Most importantly, Meng’s case emerged as a political success for both the Biden administration and the Chinese government, rather than an honest attempt by both parties to resolve their differences. For the US, not only did the DOJ obtain Meng’s signature on the Statement of Facts, where she recognized multiple untrue statements she made, effectively confessing to her wrongdoing, it also resolved the case as a clean undoing of Trump’s adversarial policy against China, reinforcing a peace-seeking image after the original political agenda of weakening Huawei has taken concrete effect. If there are any hopes to see a US-China détent, much of the expectations will fall on how persistent Biden’s administration is in this effort, especially against objections in Congress.
On the other hand, Chinese state media fully utilized this event as mass propaganda. It celebrated Meng’s return with a “hero’s welcome,” displaying images of festive imagery and her personal excitement to declare the nation’s diplomatic victory. National media also ignored the content of her deferred prosecution agreement by spreading misleading information on her refusal to “plead guilty” as evidence of arbitrary US political oppression in contrast to the rightful Chinese victimhood. Another major newspaper called this the “great success of the Chinese people” with due merit to “the strong leadership by the party, the persistent efforts by the Chinese government, and the collective support by all Chinese citizens.”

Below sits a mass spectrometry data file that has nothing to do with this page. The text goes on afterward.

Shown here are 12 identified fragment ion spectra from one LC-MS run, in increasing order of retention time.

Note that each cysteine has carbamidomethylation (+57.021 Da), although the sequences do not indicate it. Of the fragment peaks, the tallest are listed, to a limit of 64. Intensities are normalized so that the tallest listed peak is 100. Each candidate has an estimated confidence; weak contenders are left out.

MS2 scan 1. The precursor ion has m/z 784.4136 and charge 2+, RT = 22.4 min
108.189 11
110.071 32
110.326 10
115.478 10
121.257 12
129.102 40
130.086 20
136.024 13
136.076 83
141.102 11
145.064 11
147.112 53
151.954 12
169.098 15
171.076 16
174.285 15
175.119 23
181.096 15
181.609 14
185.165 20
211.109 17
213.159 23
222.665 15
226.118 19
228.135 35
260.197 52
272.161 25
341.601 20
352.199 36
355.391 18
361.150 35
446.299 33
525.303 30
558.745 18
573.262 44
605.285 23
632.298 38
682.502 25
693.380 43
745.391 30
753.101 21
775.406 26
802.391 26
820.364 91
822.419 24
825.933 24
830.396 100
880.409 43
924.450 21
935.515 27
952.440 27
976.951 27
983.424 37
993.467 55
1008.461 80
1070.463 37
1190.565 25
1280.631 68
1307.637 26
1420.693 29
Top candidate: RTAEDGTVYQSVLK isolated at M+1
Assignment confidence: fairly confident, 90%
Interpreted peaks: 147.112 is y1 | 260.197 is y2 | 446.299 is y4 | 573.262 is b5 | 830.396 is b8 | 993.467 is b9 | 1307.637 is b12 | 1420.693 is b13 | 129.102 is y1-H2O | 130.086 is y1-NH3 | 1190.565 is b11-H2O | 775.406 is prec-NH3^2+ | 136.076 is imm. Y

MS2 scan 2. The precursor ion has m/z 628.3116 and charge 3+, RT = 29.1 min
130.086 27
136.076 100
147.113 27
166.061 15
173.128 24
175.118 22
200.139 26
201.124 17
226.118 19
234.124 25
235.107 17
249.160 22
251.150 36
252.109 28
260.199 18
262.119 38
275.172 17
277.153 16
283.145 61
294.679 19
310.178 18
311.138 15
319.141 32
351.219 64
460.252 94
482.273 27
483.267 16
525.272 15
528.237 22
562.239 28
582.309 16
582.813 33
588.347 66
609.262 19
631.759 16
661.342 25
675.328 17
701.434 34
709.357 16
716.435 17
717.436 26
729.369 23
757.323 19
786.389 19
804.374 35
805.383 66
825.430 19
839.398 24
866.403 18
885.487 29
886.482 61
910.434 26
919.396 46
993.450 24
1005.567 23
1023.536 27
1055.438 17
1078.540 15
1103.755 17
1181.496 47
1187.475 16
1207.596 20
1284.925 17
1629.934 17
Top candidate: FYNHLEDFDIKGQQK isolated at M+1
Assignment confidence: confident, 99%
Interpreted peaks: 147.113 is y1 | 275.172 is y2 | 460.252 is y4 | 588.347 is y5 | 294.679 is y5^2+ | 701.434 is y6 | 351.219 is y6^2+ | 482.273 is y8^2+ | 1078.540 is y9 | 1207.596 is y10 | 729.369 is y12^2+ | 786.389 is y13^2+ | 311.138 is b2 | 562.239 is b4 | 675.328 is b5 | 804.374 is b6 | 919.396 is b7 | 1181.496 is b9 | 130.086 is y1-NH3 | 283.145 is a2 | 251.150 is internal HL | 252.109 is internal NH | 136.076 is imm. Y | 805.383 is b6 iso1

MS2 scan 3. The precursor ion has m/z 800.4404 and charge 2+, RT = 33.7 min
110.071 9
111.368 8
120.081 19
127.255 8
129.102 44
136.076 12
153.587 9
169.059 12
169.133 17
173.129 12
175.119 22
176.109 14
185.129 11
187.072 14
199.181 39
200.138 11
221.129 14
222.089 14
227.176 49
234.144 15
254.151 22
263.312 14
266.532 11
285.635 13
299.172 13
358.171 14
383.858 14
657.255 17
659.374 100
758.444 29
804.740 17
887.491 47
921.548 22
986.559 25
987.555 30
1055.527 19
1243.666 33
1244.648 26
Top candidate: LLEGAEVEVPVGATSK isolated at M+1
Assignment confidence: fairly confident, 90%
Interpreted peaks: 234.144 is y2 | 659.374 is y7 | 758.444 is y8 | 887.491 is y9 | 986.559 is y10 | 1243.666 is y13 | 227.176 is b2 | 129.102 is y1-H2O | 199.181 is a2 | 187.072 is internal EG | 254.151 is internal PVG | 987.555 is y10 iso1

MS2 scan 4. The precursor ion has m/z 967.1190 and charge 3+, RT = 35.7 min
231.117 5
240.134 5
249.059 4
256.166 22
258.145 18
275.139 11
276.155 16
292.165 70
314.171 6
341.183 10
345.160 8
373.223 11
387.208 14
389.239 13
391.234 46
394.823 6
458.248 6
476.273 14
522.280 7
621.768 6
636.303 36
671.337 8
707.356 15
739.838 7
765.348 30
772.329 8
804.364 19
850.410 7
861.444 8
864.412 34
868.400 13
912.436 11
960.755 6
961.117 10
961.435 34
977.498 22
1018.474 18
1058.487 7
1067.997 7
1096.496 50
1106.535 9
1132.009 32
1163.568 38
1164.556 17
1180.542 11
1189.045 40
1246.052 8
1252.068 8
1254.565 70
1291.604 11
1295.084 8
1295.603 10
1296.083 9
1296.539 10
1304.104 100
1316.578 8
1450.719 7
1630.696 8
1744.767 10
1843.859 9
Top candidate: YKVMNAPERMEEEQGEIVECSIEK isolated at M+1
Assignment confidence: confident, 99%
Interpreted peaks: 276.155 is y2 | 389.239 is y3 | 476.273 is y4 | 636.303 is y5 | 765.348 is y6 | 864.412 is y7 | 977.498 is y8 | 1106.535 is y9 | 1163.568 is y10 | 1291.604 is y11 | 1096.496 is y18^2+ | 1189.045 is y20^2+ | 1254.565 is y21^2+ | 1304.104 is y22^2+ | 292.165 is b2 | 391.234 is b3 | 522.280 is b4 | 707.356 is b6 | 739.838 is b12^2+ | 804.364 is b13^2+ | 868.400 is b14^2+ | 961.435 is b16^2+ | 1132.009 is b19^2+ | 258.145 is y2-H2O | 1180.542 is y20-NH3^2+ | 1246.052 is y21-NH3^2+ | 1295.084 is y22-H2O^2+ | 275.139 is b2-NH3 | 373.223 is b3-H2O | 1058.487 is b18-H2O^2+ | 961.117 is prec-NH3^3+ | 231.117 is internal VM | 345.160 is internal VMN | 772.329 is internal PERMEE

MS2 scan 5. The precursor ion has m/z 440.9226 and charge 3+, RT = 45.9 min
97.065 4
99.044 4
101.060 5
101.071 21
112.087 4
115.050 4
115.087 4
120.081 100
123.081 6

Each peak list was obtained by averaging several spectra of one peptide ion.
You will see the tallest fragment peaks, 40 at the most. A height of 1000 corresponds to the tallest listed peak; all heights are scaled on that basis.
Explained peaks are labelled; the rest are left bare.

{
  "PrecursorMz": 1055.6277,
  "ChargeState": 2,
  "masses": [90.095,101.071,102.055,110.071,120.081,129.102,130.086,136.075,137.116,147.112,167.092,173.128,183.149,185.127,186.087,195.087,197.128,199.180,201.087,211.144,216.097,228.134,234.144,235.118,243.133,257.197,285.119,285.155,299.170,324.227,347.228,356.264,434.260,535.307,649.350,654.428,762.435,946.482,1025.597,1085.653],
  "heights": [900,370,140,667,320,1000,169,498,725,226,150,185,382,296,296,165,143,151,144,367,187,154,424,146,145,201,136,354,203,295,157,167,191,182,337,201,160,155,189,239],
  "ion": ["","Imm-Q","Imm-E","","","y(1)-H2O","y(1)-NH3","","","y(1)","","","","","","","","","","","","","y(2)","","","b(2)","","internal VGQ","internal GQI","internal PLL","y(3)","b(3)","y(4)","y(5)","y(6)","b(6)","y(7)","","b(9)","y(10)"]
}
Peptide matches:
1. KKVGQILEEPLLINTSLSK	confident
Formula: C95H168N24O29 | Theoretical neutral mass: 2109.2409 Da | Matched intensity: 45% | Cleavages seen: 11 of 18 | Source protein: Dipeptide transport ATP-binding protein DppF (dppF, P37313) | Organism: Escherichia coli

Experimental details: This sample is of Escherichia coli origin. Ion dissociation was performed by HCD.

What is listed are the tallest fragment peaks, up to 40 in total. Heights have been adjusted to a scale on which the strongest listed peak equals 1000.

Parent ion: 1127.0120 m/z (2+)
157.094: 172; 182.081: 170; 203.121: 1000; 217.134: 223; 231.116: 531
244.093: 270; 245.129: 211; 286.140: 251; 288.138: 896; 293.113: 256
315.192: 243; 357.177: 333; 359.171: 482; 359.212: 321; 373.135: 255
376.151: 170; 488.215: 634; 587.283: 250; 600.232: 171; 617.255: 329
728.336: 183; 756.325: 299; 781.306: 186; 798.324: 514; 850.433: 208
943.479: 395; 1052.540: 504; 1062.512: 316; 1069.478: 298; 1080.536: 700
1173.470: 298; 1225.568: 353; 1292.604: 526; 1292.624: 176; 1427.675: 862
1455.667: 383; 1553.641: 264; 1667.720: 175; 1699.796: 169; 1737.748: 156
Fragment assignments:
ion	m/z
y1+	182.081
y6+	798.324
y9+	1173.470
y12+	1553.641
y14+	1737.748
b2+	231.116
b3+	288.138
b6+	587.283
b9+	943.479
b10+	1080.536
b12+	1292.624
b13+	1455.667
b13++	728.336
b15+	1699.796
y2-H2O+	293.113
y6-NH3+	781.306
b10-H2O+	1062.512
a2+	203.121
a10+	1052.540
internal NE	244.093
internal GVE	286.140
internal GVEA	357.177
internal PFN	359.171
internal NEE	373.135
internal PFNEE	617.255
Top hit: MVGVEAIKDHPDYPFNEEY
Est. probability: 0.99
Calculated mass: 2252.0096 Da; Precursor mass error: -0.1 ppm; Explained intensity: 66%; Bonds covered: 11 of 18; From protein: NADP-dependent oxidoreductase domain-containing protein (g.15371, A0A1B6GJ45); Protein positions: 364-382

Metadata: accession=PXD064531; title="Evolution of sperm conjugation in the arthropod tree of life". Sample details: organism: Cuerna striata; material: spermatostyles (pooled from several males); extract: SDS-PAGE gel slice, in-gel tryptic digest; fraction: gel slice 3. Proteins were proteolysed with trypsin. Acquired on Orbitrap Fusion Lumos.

This incident clarified two distinct messages that the US and China have sent out. Namely, the US showed that it has come out of the situation by maintaining judicial integrity, expressing the will to move on, and asserting diplomatic dominance. It emphasizes that by deciding to release Meng, the US has the power to control the progress of US-China diplomacy while retaining the moral and legal high ground. Oppositely, China proves to the U.S. that it will always maintain firm denunciation of US injustice in almost all aspects of its diplomacy, that China is willing to maintain diplomatic stalling (or reluctance to concede) during future crises, and that China is dedicated to an “equal trading” style of foreign policy. Specific to this final idea, Donald C. Clark, a George Washington Law School professor and China expert, conceptualized the message as “if you give them [China] what they want, they will deliver as agreed.”
Beyond the lack of positivity, the nature of Meng’s detention and its sudden resolution also draw attention to the true insignificance of the resolution itself.
Meng’s case is of peripheral interest to both governments. Given other recent military maneuvers, this solution could be an indication of both governments’ intention to concentrate on other issues. The recent AUKUS security alliance allowed Australia to build nuclear-fueled submarines, echoing cold war style naval packs and leading to tension within the Chinese government as well. China and Russia similarly concluded the two consecutive joint military exercises in NingXia and Orenburg Oblast with the latter being an international anti-terrorism drill. This event marks another stage of growing ties between the two powers since Russia’s annexation of Crimea, possibly suggesting more extensive security cooperation vis-a-vis the western alliance. China also restricted the largest area since 1981 in the South China Sea for military drills in August this year, showing its ever-increasing naval might and probably preparing for its future operations in the area.
Evidently, the Meng case is no longer the fulcrum of the US-China conflict, but its de-escalation should not mark a resolution of the two countries’ ill-will.
Original illustration by Rachel Zhu